The Importance of Updating Your Estate Planning Documents
You may feel your estate planning affairs are in order – after all, you visited an attorney back in the 90s, and not much has changed since. However, estate planning gets out of date. Here are a few reasons why your plan might be not as good as it could be:
1. Changes in Law
Subtrust Funding and the Estate Tax Exemption
Estate planning documents may be out of date because of changes in law. The biggest changes in law we have seen have to do with subtrusts, the federal estate tax exemption, and a new concept called “portability”.
The federal estate tax is assessed onto all decedents’ estates larger than the exemption amount in the year of death. In the 90s, the exemption was under $1 million. While rising steadily in 21st century, the exemption did not reach $2 million per person until 2006.
Because of the low exemption amount, many Silicon Valley estates were potentially or actually taxable. Thus, most estate planning attorneys drafted complex trust instruments which allowed the surviving spouse to postpone the payment of the estate tax until after his or her death by mandating the funding of various subtrusts (often referred to as “A”, “B” and “C” Trusts or Survivor’s and Bypass Trusts).
It’s very important to review your existing trust in light of the size of your estate and the current exemption amount ($5.34 million per person). Because of the change in the exemption amount, most estates are no longer taxable, and the old documents are no longer needed. Furthermore, due to “portability”, in many cases there may no longer be a need to fund a Bypass Trust (which some older Trust documents may mandate).
Health Care Directives
The Health Insurance Portability and Accountability Act (HIPAA) was passed on August 21, 1996, and various related regulations have been enacted and implemented in the late 90s and early 2000s. For our purposes, one of the main consequences of HIPAA was the restriction of sharing confidential medical information with anyone, except the patient herself. A 3rd party needs a health care directive, signed by the patient before she lost capacity, containing an authorization to share the confidential medical information with the named 3rd party.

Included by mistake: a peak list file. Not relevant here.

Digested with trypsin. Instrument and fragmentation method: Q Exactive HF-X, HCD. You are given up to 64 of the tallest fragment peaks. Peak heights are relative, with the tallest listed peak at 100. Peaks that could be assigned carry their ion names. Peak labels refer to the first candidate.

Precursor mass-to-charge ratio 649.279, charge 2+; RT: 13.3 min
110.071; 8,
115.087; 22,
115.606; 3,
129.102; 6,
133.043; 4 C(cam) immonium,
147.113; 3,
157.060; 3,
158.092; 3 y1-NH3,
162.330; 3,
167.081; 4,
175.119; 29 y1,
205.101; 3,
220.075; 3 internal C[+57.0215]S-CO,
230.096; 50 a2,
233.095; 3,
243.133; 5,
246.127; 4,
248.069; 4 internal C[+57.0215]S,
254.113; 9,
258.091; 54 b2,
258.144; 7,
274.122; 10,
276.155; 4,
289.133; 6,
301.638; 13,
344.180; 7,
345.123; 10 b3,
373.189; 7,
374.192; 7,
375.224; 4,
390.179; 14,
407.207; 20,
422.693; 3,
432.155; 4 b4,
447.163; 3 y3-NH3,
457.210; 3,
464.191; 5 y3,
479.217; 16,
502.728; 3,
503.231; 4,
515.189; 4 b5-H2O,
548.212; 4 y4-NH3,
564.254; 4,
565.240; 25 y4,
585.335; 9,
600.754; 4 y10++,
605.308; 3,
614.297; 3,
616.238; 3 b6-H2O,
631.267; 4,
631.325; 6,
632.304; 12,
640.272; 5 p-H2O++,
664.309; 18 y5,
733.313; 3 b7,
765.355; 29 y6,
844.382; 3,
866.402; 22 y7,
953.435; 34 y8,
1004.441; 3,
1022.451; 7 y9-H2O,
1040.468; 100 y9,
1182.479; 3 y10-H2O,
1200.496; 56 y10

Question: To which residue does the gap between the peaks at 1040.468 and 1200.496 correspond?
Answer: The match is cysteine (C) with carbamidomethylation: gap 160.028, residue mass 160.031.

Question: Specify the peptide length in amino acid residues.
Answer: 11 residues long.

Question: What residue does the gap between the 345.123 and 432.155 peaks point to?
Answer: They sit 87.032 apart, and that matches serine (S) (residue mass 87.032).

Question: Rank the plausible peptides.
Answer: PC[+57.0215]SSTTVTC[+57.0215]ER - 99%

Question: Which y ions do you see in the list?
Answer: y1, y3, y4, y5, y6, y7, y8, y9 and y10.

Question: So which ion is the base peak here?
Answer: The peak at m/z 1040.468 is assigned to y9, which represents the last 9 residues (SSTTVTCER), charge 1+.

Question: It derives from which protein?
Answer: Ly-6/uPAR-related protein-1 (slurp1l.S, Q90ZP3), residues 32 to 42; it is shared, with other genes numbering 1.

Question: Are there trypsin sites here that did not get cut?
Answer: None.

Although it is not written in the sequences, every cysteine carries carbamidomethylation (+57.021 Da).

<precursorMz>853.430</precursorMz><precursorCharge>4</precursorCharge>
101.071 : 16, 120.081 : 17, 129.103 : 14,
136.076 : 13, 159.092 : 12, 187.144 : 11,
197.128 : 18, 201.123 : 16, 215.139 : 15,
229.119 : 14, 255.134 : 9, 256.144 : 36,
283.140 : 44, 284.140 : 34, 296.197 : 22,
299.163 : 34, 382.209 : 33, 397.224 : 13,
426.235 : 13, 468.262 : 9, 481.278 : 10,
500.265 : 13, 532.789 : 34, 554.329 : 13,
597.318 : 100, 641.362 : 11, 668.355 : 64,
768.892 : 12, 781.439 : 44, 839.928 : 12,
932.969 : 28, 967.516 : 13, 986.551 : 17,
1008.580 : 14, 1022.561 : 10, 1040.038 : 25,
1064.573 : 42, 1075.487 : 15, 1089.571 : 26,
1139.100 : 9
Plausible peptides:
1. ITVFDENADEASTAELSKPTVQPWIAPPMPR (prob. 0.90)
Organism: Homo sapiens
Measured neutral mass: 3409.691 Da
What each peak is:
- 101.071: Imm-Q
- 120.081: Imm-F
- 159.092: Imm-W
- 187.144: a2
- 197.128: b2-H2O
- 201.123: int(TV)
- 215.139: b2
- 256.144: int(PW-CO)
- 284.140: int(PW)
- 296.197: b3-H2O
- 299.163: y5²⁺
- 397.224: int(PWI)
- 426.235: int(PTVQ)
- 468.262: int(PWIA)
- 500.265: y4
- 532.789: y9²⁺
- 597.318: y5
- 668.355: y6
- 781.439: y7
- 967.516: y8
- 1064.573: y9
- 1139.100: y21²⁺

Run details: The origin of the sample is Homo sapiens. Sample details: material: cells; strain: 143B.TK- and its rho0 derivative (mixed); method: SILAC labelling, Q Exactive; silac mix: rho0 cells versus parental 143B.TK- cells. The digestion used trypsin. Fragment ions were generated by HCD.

It’s important to update your estate planning documents because older Advance Health Care Directives simply may not have the language required to bypass the HIPAA restrictions and authorize medical professionals to share your confidential medical information with anyone but you. What this means is should you become incapacitated, your loved ones could run into extreme difficulty trying to manage your health care on your behalf.
2. Changes in Fact
Other reasons to revisit your old estate planning documents have to do with changes in fact – changes in your personal life. For example, since you put the original plan in place:
- Have the people you named as successor trustees gotten ill, too old, passed away, or simply moved away?
- Do you still like your distribution scheme?
- Have you gotten married or divorced?
- Has the size of your estate changed substantially?
These and other questions will help you do a preliminary assessment on whether your existing estate plan is out of date because of changes in fact.
3. Not Properly Funding You Trust(s)
The third reason to revisit your estate planning is to make sure your trust is properly funded. Clients frequently email me letting me know that they just purchased a rental property, but forgot to title it to the trust. Or, they take real estate out of the trust during the refinancing process, and forget to put it back it.
Typically, it costs $300 per property to transfer it into the existing trust. That’s if the client is alive. If the client doesn’t get around to transferring it until after his/her death, then it costs about $3,000, as the family needs to petition the court to transfer the property. The choice is clear.
In conclusion, it’s important to revisit your estate plan every 5-10 years, or sooner if major life changes occur. Please feel free to email firstname.lastname@example.org should you have any questions.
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- Stephanie G., as posted on Yelp on 9/21/11